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Up Topic Rybka Support & Discussion / Rybka Discussion / parallel processing?
- - By Hadouken (*) [us] Date 2008-04-27 23:07
Hi, this might be a naive question, but is there any way two different home PCs can share their processing power when analyzing a position with Rybka?  Thanks...
Parent - - By revengeska (**) [us] Date 2008-04-27 23:15
Unfortunately it isn't:( To my knowledge, the problem is that Rybka MP requires shared memory, and you simply can't just share memory by linking up home PCs.
Parent - By buffos (Silver) [gr] Date 2008-04-28 10:19
Shared and not shared parallel programming are to different monsters. You may use not shared parallel implementations when you actually dont need to have access to the same data. Chess is not in this category. Grid programming is not to any help for playing chess

Creating tablebases though is.
Parent - - By Vasik Rajlich (Silver) [hu] Date 2008-04-28 14:51
No, nothing automated like this exists.

What you can do is split the work among several machines by hand. There are several ways to do this.

Vas
Parent - - By Banned for Life (Gold) Date 2008-04-28 16:44
Raising the obvious question of how much less efficient this would be if done algorithmically without human input...

Regards,
Alan
Parent - - By buffos (Silver) [gr] Date 2008-04-29 12:38
This approach (splitting in many computers) can be followed in areas where the one pc doesnt need to know what the other one has done
For example in rendering (ray tracing). The famous folding problem and so on.

Playing chess is not in that area. You can of course split a branch in various computers but you will loose the hash table advantage.
Moving data back and forth is a waste of resources.
Parent - - By Sesse (****) [no] Date 2008-04-29 13:39
Sure, N machines won't give you a speedup of N, but if it's 2, 4 or even 8, it might be interesting still.

/* Steinar */
Parent - - By buffos (Silver) [gr] Date 2008-04-30 13:14
The problem is not scaling. The problem is shared memory. In parallel programming you have to different categories.
Shared memory (that is all cpus share the same memory ,so very little time is required to read data) and not shared memory.
The later case is when you have different machines. The problem is that the time required to simulate the shared memory over a network is multiple times the time needed to read from RAM. For that reason problems that are suitable for such a grid computing scheme are those that do not need to share memory.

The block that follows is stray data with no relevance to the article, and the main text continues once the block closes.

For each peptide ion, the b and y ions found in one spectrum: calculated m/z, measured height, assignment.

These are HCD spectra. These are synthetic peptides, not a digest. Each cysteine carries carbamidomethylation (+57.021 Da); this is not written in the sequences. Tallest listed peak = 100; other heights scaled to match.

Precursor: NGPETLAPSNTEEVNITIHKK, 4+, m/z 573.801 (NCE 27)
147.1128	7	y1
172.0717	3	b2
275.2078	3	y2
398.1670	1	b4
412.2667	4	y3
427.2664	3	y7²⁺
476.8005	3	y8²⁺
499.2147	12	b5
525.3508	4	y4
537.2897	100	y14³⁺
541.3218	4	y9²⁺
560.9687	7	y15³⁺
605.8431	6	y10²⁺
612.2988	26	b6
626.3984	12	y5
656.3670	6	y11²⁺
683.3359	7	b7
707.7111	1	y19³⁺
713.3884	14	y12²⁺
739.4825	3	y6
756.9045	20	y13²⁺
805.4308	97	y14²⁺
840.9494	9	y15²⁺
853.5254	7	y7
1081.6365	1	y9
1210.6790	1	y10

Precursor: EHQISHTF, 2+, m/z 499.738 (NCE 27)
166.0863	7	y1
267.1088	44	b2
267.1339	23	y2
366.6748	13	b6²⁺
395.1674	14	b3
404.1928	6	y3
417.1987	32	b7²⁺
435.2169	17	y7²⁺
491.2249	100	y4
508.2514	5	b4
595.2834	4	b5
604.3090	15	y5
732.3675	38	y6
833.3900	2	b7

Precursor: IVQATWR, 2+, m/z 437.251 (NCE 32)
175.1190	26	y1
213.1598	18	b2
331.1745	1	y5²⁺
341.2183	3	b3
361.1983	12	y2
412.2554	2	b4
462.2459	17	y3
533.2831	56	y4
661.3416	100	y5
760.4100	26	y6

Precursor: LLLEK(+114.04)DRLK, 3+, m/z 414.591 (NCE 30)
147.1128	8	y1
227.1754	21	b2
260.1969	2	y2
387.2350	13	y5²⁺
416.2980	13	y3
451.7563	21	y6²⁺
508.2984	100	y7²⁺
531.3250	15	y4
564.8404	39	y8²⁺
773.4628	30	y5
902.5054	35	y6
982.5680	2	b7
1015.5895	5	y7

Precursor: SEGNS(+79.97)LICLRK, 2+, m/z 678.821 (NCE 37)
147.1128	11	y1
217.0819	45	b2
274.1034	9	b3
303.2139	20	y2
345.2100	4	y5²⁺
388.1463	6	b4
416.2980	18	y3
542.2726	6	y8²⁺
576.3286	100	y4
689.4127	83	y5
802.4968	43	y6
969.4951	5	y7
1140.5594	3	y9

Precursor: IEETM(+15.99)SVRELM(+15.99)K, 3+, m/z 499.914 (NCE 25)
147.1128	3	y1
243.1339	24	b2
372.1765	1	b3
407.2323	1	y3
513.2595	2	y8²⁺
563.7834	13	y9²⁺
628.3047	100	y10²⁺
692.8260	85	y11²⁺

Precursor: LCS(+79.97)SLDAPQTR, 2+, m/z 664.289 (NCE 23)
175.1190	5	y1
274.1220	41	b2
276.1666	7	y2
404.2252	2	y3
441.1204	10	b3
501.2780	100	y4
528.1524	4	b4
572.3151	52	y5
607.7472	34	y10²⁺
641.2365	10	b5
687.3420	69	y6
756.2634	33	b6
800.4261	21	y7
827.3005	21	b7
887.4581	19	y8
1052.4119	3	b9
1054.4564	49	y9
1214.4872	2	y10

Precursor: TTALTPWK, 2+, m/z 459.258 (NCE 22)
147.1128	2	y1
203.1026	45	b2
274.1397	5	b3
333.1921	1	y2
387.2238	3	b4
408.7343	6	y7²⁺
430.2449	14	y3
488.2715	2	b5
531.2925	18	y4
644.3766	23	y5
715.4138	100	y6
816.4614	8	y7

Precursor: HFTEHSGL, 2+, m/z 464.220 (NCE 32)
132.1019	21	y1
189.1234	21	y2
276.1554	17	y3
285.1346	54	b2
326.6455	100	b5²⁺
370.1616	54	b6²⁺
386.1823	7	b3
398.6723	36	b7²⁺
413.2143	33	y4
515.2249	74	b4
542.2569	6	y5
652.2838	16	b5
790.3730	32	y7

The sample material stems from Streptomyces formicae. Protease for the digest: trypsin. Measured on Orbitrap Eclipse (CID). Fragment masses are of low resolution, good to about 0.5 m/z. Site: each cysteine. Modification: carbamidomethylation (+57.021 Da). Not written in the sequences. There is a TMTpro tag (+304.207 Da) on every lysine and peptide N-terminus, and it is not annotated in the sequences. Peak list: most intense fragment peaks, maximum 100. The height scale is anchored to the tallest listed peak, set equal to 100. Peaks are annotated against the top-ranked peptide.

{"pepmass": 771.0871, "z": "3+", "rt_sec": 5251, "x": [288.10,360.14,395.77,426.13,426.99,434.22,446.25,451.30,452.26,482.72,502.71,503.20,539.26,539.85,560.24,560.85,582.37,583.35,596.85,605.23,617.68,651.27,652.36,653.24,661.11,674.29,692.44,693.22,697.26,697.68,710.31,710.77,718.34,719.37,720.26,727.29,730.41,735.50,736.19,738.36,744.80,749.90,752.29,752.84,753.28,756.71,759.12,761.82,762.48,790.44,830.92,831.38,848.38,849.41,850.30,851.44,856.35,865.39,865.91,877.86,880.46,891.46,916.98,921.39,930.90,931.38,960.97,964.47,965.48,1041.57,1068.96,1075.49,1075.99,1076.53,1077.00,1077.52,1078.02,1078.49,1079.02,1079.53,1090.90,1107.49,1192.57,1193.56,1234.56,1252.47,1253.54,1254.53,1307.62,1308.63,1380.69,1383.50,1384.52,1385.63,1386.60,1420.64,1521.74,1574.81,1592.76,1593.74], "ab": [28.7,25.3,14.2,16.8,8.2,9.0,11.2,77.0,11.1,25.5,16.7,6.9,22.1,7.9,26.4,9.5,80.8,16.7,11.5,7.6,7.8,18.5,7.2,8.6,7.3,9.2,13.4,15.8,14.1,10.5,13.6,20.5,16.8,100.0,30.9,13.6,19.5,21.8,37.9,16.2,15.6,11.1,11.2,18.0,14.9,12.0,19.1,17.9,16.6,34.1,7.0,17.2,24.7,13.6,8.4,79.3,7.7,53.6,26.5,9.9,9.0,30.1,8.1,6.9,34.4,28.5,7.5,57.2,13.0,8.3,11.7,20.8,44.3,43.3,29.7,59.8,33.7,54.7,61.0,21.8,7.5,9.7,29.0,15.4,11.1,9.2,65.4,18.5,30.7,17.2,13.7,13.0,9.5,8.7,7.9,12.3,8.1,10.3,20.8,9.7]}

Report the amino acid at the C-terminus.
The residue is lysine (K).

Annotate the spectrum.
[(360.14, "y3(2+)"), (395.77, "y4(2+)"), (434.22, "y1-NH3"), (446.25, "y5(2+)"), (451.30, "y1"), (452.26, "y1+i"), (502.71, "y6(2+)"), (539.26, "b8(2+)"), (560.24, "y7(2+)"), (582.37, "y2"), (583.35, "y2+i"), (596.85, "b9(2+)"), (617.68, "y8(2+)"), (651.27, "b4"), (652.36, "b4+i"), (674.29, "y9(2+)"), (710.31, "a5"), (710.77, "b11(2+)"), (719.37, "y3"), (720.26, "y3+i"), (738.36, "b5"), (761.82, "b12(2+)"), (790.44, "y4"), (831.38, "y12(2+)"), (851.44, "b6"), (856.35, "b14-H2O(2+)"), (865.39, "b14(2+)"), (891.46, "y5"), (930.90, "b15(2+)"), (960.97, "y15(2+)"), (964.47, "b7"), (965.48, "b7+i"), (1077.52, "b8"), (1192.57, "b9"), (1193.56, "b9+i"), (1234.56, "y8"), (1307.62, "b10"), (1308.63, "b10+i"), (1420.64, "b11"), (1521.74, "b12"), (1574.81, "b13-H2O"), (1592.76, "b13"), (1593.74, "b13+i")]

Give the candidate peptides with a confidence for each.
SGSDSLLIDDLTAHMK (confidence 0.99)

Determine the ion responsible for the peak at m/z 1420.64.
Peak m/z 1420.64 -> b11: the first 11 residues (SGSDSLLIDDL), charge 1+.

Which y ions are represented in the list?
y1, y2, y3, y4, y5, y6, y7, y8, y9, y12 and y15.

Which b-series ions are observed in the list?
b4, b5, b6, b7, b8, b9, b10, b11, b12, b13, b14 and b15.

Ray tracing in rendering applications is such a problem. You can have as many pc as you like. You can even have one ray per cpu. The results are independent and merging is a simple addition. Chess does not fall in to that category. You need a shared memory model. N machines wont speedup the process because the merging faze will be a bottleneck for the algorithm
Parent - - By Sesse (****) [no] Date 2008-04-30 13:24
Thank you, I know the difference between shared and non-shared memory systems. You can very well parallelize chess without shared memory; you take an efficiency hit from not being able to share the transposition hash, but it's not a fatal one. In fact, there have been distributed chess systems with several thousand nodes spread out all over the world...

/* Steinar */
Parent - - By M ANSARI (*****) [kw] Date 2008-04-30 14:33
Yes ... Toga had such a system.  I don't know how efficient it is even though the results in that particular tourney seemed to show that it had by far the most powerful processing power and seemed to outpace the calculation power of an 8 core Rybka (beat Rybka in a game).  I do believe that a much better solution is to have several independent computers with engines specialized for certain positions or engines with specifically designed modules ... that are also able to communicate to a central computer which dictates the paths of search ... would provide much more powerful useful search that simple brute force search.  In other words if you look at a certain position and if the position is an obscure endgame ... your endgame module would have information that would allow it to solve the problem.  Also if the certain position has an obscure tactical shot .. your tactical module will come up with the solution.  In many situations adding useful knowledge code to an engine can degrade its overall play ... but if seperate individual independent modules are used you will never end up with that problem.  This idea also is future proof since it seems that processors will have more and more cores ... which will allow you to use the same idea on one processor in the future when 80 or even more cores will be available in one CPU.
Parent - By Banned for Life (Gold) Date 2008-04-30 15:02
Your last point is the clincher. The ability to make a single core faster is providing diminishing returns so the major improvements in computing bandwidth going forward will be via increasing the number of cores working on the problem. Meanwhile, memory bandwidth is continuing a tradition of not keeping pace with processing bandwidth. These events will eventually doom the SMP architecture for mid level computation (as they already do for HPC applications).

Regards,
Alan
Parent - By Vasik Rajlich (Silver) [hu] Date 2008-05-01 08:43
The human actually does two things - he splits the work, and in doing so he makes the search tree more efficient. I guess you could get 1.5x or 1.6x speedup from having two machines which communicate at a huge-latency.

Vas
Up Topic Rybka Support & Discussion / Rybka Discussion / parallel processing?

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